"On the mats, or outside, one should try and achieve harmony. In the dojo, we hope there are no crazies so we should not act crazy. Outside is another matter. There are many crazies out there and we should harmonize with them also. In the street, use street technique. If the person is a little crazy, you should also be a little crazy."

-from Kjartan Clausen's http://www.aikidofaq.com
http://www.aikidofaq.com/stories/real_life.html

So, does that then qualify as "crazy love?"

-BC

Cas Long
09-28-2000, 06:18 PM
Who mentioned anything about Beginners?

akiy
09-28-2000, 10:31 PM
Cas Long wrote:
Who mentioned anything about Beginners?
Oh. Um... I just did.

One of the measures in my training if my stuff "works" or not (whatever that really means, huh?) is if it's effective when dealing with beginners who aren't as conditioned as the rest of us aikido practitioners to react in certain ways.

My own experience (however meager it is) has been that subtle movements an dsuch do not work very well with beginners so I was just curious if what Jorgen was talking about worked when dealing with complete beginners.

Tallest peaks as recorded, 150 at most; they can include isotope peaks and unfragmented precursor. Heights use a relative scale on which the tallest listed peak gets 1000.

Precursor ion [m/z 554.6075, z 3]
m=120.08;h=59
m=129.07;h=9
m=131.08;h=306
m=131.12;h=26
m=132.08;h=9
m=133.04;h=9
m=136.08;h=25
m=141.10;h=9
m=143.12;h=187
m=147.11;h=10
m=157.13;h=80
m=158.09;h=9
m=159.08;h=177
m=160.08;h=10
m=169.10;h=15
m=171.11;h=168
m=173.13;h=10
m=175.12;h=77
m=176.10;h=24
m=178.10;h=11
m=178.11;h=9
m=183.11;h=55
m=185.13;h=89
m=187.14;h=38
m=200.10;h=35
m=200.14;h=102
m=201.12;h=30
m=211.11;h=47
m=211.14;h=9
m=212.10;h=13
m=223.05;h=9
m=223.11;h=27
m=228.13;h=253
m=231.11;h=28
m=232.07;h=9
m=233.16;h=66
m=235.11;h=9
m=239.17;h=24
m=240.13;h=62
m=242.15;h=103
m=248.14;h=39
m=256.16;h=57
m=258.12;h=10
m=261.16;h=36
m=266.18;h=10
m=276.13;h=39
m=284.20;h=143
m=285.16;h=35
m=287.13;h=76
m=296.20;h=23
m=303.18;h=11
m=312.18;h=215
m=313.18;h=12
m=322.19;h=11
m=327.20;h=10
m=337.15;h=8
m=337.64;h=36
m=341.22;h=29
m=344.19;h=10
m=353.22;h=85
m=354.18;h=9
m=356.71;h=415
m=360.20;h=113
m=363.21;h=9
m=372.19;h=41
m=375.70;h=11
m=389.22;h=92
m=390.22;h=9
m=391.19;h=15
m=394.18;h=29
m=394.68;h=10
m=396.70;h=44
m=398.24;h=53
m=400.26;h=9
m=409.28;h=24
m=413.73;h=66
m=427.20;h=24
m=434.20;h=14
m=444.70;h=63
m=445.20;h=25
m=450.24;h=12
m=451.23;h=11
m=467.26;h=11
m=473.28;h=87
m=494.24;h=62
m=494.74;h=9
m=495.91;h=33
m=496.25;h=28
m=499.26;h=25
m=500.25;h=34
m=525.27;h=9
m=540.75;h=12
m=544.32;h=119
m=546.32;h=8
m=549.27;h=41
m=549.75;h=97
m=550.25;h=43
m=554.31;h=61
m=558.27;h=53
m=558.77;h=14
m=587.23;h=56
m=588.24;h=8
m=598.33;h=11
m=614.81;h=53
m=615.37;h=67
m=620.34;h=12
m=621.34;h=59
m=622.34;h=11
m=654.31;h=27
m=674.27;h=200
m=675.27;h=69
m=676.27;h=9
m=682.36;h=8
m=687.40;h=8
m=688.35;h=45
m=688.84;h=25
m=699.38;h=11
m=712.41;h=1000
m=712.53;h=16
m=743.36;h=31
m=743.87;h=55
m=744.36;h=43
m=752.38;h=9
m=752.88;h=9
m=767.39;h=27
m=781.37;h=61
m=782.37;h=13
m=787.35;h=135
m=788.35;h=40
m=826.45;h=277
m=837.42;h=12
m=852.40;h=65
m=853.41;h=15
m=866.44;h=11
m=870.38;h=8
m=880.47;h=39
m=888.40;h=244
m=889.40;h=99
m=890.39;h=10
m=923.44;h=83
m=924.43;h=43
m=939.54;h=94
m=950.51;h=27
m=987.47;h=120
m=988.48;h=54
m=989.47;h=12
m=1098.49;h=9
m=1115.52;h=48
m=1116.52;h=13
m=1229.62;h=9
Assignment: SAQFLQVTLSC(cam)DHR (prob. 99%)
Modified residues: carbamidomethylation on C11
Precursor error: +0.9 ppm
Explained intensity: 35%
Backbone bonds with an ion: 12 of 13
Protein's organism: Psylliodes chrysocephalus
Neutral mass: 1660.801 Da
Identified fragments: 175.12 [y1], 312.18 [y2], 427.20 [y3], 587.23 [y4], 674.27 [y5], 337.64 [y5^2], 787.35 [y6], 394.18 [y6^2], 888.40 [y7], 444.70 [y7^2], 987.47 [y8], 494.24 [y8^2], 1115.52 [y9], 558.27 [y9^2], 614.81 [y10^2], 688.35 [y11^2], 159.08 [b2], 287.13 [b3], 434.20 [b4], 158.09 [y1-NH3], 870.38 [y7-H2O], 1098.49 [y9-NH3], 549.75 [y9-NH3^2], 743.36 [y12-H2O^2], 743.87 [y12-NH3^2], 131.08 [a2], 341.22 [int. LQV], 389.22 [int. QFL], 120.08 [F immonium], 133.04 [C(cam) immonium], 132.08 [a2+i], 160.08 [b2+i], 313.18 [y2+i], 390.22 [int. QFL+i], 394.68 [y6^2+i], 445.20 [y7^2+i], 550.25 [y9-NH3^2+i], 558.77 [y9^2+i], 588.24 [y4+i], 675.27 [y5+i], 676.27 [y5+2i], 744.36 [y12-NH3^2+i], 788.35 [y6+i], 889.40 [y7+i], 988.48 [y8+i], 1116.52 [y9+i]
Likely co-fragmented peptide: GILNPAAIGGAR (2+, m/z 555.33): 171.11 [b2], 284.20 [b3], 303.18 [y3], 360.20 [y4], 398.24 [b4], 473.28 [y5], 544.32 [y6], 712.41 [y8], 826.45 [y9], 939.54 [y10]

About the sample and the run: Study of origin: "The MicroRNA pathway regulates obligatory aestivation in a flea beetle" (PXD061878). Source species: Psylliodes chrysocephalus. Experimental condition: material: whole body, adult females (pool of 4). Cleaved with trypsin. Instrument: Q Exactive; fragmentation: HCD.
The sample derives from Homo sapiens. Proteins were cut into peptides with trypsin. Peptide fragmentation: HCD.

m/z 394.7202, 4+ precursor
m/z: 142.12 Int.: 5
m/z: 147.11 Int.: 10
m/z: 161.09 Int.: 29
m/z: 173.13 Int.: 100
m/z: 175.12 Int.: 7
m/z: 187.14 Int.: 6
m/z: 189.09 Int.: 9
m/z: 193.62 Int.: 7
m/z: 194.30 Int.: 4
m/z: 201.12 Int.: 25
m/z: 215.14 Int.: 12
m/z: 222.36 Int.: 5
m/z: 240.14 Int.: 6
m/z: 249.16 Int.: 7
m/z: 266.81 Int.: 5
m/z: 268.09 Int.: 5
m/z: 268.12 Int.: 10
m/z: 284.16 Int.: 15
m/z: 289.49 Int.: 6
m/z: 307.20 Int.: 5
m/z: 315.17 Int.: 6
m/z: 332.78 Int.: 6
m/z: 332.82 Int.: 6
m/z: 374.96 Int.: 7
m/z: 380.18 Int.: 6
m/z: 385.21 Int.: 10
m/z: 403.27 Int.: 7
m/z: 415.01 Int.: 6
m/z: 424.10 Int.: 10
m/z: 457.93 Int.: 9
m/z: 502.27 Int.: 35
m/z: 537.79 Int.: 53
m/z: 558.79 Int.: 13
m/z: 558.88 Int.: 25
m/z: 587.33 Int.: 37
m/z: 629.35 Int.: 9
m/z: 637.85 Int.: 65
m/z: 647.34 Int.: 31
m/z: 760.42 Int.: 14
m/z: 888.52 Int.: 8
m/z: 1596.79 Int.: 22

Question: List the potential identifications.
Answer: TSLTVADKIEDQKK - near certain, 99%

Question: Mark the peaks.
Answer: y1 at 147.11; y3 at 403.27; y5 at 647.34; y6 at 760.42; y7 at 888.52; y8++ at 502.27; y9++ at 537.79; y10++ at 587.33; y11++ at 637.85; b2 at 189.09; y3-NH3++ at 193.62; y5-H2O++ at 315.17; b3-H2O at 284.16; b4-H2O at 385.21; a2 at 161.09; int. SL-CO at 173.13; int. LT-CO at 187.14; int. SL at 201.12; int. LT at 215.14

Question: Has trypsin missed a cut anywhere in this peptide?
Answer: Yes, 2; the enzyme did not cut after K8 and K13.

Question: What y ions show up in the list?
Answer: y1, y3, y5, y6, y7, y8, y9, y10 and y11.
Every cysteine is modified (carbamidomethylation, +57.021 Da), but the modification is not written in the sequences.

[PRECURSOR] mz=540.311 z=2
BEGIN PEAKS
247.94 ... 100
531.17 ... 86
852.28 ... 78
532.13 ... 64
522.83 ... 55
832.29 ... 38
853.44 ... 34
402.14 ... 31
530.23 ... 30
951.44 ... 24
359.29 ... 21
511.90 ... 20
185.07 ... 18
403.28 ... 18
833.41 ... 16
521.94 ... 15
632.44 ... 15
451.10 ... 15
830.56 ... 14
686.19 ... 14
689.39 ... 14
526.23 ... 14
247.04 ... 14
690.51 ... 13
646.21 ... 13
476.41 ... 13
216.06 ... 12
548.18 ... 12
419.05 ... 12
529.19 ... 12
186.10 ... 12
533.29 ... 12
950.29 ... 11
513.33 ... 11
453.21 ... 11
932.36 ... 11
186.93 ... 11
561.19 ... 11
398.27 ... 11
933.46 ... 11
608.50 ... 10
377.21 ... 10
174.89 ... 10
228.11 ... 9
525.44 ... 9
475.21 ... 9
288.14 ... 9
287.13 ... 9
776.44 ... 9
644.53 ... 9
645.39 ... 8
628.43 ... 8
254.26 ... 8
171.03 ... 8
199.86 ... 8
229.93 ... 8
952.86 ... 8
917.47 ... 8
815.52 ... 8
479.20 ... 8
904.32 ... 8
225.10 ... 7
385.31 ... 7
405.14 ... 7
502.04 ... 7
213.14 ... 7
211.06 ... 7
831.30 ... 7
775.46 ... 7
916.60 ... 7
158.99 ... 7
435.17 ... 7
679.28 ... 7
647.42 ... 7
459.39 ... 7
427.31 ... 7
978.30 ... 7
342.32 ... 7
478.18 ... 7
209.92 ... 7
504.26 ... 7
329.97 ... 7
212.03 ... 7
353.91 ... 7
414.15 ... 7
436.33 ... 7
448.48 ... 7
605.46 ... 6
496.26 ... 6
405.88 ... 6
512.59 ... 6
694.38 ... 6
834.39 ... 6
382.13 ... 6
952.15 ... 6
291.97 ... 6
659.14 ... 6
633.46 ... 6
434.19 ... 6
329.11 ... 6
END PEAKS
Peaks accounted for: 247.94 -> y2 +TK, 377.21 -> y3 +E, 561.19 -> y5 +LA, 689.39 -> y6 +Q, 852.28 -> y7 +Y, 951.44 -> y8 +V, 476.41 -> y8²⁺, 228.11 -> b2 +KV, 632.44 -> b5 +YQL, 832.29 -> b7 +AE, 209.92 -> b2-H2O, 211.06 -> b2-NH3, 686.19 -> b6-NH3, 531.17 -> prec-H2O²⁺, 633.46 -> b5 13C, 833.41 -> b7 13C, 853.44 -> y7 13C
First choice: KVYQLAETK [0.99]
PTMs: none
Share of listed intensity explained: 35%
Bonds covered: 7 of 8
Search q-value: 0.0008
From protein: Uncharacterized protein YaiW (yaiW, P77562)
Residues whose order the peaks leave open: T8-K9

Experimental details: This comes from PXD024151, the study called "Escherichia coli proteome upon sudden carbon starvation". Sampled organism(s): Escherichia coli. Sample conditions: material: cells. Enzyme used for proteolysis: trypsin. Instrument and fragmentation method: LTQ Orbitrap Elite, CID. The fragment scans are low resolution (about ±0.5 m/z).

-- Jun

JJF
09-29-2000, 02:21 AM
akiy wrote:
Does it work against total beginners?

-- Jun

Hi Jun!

Good question. I guess I don't qualify as a total beginner myself though I only have about one and a half year of practice spread out over the past 5 years. However - I have allways had the feeling that when I grab my instructors wrist I'm not holding on to him but to some kind of aura around his arm, and I have also very often been aware that I was about to get a hand in my face, which then in the last second turned into a twist in a new direction. When I try to think back, I seem to remeber this as something that I felt from the very beginning. Maybe because it really works on beginners, maybe because I have previous martial arts experience (Kendo and Karate) or maybe just because I remeber wrong :)

Sometimes when i practice with newbees in our dojo and I can't seem to get a technique right, my instructor shows me how it works and as far as I can se, the atemi's works even on the beginners, but then again I'm not really qualified to judge that.

What I do know is, that both Nishio Sensei and my instructor conciders atemi very important as a 'could-have-been-but-wasn't-executed-stroke'.

Anyway - if you want to see for yourself, then I'm certain that you are welcome in our dojo :)

Hope this can qualify as some sort of an answer.

akiy
09-29-2000, 07:15 AM
JJF wrote:
Anyway - if you want to see for yourself, then I'm certain that you are welcome in our dojo :) [/B]
Thanks! I hope to be able to some day. It's always best to feel someone than talking about them, huh?

Otherwise, thanks for the response.

-- Jun, heading out the door in a few minutes to go up to Missoula for a weekend seminar